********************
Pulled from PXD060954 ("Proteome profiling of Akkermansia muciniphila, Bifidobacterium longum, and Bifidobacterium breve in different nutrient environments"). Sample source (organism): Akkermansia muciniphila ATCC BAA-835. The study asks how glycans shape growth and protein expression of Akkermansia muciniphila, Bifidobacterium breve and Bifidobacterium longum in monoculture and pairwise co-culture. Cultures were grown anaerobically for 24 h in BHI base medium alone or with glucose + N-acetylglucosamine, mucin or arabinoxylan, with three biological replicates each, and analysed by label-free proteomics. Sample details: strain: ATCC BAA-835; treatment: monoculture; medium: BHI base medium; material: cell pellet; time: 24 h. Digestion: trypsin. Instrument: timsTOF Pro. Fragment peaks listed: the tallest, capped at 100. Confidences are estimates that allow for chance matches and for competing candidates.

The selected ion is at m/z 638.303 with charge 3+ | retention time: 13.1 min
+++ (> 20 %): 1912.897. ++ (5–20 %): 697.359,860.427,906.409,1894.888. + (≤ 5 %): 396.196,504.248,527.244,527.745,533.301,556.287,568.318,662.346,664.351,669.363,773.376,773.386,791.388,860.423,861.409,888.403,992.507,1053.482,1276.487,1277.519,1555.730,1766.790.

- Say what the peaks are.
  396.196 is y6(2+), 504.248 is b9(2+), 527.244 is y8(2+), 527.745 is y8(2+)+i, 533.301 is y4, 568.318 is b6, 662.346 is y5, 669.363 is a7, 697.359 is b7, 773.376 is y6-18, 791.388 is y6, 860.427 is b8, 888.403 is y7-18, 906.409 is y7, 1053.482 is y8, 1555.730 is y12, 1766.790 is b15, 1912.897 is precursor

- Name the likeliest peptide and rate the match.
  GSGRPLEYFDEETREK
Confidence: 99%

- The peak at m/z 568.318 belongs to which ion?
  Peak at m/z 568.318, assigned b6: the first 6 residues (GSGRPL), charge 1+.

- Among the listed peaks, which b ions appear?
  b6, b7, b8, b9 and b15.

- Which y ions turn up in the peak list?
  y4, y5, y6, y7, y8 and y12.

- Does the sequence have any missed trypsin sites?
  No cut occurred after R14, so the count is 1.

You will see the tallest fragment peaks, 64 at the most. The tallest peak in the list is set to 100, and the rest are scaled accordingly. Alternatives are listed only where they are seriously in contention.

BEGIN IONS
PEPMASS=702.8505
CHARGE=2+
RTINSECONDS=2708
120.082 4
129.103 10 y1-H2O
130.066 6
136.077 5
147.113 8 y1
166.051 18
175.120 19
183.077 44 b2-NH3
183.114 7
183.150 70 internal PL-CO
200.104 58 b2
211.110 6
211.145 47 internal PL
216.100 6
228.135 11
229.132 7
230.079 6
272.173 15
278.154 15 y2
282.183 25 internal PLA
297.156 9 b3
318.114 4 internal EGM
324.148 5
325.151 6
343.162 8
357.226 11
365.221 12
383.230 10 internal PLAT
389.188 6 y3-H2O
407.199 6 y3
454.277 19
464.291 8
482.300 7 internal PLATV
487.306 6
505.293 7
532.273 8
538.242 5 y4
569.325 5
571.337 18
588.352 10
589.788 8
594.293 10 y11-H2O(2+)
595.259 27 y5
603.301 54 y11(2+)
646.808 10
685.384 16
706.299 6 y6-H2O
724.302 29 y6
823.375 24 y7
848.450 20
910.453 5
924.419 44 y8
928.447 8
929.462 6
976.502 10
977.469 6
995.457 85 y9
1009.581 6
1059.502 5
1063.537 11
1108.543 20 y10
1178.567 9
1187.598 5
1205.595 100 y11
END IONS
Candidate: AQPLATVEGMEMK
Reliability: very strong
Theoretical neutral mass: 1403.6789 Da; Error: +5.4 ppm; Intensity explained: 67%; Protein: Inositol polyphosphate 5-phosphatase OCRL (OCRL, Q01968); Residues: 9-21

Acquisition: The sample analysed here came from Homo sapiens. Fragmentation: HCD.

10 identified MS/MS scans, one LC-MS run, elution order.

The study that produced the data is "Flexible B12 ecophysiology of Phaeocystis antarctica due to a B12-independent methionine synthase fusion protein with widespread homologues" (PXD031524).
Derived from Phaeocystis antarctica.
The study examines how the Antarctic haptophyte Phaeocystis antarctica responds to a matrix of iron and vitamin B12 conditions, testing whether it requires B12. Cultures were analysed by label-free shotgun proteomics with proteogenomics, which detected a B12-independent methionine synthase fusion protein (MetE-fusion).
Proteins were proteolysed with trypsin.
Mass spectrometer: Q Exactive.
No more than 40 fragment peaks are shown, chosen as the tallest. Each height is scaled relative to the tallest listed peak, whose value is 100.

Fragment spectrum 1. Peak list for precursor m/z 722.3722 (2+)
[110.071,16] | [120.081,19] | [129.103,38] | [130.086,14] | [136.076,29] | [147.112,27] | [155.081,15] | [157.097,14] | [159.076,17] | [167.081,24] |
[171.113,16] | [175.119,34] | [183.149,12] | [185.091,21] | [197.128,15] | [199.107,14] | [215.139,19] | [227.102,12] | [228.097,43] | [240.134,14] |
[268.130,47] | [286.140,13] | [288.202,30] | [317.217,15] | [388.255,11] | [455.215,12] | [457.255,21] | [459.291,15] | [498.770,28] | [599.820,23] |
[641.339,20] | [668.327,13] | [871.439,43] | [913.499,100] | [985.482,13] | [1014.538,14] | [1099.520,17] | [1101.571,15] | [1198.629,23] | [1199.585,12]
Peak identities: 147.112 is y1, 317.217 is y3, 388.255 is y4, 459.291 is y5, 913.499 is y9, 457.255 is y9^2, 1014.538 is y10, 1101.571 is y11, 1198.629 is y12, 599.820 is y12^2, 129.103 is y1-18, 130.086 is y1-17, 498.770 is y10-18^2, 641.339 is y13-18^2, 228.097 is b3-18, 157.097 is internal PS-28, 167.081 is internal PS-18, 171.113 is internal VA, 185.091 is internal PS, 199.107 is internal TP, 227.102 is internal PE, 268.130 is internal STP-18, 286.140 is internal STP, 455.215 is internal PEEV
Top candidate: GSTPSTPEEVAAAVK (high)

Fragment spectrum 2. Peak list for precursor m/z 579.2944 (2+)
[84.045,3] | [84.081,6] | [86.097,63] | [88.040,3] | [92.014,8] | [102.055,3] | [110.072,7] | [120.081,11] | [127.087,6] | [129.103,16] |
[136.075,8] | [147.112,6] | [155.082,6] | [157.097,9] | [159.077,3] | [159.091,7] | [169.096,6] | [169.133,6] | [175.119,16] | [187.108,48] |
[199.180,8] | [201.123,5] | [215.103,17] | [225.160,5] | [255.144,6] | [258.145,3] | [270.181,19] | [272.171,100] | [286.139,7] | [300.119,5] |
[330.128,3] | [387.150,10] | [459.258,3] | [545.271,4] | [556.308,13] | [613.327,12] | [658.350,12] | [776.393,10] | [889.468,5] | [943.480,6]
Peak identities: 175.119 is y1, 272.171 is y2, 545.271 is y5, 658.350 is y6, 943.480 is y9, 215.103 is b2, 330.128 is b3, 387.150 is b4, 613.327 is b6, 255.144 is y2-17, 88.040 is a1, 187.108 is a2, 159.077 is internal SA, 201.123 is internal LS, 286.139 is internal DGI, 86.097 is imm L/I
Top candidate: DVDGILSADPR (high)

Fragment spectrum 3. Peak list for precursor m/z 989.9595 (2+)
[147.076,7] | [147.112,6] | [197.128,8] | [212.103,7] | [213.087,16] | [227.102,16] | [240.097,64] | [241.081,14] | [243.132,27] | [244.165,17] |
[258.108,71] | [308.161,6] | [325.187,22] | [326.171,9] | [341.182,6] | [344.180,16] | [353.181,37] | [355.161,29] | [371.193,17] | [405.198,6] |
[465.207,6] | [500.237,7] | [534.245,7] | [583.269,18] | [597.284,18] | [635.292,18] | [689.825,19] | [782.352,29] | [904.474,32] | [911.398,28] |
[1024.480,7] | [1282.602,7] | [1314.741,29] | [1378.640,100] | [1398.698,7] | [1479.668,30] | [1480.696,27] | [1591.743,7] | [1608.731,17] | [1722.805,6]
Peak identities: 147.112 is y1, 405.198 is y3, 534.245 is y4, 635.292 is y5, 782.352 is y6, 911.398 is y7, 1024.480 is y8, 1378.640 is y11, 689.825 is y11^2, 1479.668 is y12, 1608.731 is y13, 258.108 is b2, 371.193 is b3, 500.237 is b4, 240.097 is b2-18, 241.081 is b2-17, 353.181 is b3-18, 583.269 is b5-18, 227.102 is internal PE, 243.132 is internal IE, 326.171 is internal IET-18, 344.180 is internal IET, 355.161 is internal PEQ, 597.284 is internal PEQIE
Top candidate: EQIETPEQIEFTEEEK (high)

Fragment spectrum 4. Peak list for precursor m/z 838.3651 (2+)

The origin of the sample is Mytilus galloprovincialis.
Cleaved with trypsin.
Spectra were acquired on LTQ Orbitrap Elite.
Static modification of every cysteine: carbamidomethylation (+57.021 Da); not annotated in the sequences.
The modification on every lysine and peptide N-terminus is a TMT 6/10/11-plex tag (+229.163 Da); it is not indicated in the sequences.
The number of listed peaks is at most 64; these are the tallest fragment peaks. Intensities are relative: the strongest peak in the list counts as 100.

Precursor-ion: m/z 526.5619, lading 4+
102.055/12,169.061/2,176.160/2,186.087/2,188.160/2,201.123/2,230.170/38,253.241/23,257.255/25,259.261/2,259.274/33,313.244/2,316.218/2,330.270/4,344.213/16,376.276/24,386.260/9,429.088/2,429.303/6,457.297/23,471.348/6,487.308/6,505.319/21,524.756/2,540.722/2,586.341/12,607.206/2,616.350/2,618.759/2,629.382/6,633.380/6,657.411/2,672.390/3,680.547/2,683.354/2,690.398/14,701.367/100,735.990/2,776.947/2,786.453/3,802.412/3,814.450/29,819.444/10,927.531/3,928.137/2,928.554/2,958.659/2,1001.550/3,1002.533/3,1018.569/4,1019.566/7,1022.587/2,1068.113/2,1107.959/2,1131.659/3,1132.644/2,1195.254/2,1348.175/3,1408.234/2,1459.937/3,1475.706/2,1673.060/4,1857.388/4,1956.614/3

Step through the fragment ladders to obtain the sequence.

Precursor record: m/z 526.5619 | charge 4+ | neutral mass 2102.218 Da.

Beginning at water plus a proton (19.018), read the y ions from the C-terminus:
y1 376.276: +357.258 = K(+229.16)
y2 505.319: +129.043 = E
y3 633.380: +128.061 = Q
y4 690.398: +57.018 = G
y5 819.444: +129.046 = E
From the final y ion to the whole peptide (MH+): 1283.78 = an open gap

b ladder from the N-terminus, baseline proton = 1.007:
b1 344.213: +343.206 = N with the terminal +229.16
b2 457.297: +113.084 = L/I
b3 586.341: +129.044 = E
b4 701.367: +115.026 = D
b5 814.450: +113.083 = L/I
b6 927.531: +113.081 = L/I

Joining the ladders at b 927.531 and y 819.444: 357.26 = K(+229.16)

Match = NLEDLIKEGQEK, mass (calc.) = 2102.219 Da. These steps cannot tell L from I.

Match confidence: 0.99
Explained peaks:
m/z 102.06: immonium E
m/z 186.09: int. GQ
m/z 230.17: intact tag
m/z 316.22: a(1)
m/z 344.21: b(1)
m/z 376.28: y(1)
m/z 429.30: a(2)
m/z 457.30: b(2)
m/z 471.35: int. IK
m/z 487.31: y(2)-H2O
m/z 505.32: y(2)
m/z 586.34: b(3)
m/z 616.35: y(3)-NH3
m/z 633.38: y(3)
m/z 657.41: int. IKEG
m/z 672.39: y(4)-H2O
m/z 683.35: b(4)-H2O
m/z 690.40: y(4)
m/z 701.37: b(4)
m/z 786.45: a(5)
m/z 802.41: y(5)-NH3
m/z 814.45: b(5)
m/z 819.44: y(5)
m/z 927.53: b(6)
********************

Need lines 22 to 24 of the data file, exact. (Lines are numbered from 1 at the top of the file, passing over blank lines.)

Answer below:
120.082 4
129.103 10 y1-H2O
130.066 6